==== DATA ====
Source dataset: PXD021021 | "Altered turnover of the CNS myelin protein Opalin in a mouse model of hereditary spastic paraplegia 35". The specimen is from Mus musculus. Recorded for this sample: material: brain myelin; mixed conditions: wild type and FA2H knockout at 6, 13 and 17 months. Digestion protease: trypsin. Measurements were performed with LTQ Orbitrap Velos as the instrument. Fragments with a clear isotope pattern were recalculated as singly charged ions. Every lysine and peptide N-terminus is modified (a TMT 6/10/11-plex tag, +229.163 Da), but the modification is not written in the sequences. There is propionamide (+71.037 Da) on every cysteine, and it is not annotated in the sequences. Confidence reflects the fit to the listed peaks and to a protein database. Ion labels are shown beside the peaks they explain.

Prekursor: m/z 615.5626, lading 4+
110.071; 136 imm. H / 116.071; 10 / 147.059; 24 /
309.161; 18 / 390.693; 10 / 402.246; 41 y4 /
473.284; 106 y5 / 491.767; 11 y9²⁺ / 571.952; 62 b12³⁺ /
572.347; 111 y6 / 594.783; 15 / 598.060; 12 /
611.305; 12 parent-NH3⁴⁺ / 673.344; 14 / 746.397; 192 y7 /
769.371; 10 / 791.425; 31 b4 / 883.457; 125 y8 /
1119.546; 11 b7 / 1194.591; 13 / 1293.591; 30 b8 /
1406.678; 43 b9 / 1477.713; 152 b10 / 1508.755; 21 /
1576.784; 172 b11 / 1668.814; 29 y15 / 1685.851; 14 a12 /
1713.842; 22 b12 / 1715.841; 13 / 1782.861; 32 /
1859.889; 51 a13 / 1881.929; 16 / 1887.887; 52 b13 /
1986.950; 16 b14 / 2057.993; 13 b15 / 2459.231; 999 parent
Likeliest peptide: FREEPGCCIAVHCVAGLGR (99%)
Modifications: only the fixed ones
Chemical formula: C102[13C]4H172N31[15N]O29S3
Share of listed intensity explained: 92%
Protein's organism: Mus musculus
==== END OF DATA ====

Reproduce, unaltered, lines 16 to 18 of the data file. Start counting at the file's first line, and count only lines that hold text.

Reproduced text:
Modifications: only the fixed ones
Chemical formula: C102[13C]4H172N31[15N]O29S3
Share of listed intensity explained: 92%